With traditional photolithographic processes, the material to be printed is arranged and typeset, and then passed on to workers who further prepare it for the presses. Camera operators start the process of making a lithographic plate by photographing and developing film negatives or positives of the material to be printed. They adjust light and expose film for a specified length of time, and then develop the film in a series of chemical baths. They may load exposed film in machines that automatically develop and fix the image. The lithographic printing process requires that images be made up of tiny dots coming together to form a picture. Photographs cannot be printed without them. When normal “continuous-tone” photographs need to be reproduced, camera operators use halftone cameras to separate the photograph into an image containing the dots of varying sizes corresponding to the values of the original photograph.
Color separation photography is more complex. In this process, camera operators produce four-color separation negatives from a continuous-tone color print or transparency. Because this is a complicated and time-consuming process, most of this separation work is instead being done electronically on scanners. Scanner operators use computerized equipment to capture photographs or art as digital data, or to create film negatives or positives of photographs or art. The computer controls the color separation of the scanning process and, with the help of the operator, corrects for mistakes or compensates for deficiencies in the original color print or transparency. Each scan produces a dotted image, or halftone, of the original in 1 of 4 primary printing colors—yellow, magenta, cyan, and black. The images are used to produce printing plates that print each of these colors, with transparent colored inks, one at a time. Superimposition of the images on the photos produces “secondary” color combinations of red, green, blue, and black that approximate the colors and hues of the original photograph.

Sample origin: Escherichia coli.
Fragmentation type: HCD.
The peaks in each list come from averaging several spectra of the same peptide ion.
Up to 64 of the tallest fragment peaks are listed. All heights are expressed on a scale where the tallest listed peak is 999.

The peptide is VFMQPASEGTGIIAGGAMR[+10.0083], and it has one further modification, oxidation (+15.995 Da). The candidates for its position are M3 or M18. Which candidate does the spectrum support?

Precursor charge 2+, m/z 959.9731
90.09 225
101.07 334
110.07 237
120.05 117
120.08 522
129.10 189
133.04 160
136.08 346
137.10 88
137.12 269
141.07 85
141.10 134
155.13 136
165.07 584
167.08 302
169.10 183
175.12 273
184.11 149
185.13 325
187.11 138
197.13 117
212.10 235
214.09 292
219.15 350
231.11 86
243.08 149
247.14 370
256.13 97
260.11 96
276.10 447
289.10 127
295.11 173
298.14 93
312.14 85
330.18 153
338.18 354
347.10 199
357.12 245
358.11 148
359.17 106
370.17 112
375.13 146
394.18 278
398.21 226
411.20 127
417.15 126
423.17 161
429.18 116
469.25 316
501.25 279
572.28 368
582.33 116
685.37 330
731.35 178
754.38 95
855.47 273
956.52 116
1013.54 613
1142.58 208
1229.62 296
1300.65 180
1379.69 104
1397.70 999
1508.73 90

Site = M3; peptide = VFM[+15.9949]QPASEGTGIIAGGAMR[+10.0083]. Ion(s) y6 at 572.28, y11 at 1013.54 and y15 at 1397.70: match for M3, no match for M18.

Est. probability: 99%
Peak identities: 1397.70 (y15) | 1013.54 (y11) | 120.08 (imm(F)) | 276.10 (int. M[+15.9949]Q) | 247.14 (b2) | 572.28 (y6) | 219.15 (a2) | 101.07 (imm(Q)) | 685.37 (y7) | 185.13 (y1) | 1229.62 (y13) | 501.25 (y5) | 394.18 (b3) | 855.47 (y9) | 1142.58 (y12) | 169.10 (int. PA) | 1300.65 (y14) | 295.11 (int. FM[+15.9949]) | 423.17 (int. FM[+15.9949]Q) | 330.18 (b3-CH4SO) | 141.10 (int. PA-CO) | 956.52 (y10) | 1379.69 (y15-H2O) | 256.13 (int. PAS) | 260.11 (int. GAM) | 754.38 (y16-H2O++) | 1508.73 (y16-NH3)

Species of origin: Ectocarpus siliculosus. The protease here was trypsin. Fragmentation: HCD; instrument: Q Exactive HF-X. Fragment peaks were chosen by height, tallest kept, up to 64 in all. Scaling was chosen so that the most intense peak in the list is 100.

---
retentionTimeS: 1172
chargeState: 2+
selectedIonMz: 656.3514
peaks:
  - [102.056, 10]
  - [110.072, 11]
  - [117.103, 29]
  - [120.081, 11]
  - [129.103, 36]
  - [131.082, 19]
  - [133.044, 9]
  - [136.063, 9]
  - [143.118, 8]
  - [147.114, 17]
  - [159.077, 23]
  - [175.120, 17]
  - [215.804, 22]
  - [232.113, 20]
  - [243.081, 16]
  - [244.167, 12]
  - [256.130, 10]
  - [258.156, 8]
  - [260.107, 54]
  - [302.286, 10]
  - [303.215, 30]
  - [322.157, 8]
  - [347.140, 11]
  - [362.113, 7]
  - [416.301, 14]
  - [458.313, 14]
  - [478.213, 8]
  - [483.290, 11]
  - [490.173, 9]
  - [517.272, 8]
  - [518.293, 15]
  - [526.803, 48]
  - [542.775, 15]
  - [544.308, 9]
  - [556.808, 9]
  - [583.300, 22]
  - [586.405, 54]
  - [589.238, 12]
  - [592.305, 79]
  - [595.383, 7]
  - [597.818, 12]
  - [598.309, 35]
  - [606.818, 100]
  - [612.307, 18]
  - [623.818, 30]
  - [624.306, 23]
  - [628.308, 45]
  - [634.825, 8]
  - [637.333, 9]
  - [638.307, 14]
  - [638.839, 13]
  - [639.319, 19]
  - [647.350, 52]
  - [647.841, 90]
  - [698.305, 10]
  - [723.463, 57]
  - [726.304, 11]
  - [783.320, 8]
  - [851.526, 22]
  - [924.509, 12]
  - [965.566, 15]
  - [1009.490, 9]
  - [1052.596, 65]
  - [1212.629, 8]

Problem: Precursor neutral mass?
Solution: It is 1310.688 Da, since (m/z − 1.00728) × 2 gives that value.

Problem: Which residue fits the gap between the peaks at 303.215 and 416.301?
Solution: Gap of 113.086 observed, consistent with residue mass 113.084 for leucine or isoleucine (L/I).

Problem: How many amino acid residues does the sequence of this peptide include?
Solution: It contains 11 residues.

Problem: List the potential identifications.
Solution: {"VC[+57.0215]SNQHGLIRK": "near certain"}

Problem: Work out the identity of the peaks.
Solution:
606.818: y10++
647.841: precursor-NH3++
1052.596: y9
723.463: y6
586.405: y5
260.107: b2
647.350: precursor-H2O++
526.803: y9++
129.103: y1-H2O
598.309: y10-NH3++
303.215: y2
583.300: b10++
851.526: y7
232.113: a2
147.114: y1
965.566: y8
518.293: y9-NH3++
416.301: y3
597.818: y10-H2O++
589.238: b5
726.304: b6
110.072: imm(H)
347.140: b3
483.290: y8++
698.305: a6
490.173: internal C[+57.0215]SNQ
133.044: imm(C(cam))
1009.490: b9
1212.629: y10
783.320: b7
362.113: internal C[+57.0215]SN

Where this process is still being used, film strippers cut the film of text and images to the required size and arrange and tape the negatives onto “flats”—or layout sheets used by platemakers to make press plates. When completed, flats resemble large film negatives of the text in its final form. Platemakers use a photographic process to make printing plates. The flat is placed on top of a thin metal plate coated with a light-sensitive resin. Exposure to ultraviolet light activates the chemical in parts of the plate not protected by the film’s dark areas. The plate then is developed in a solution that removes the unexposed nonimage area, exposing bare metal. The chemical on areas of the plate exposed to the light hardens and becomes water repellent. The hardened parts of the plate form the text and images to be printed.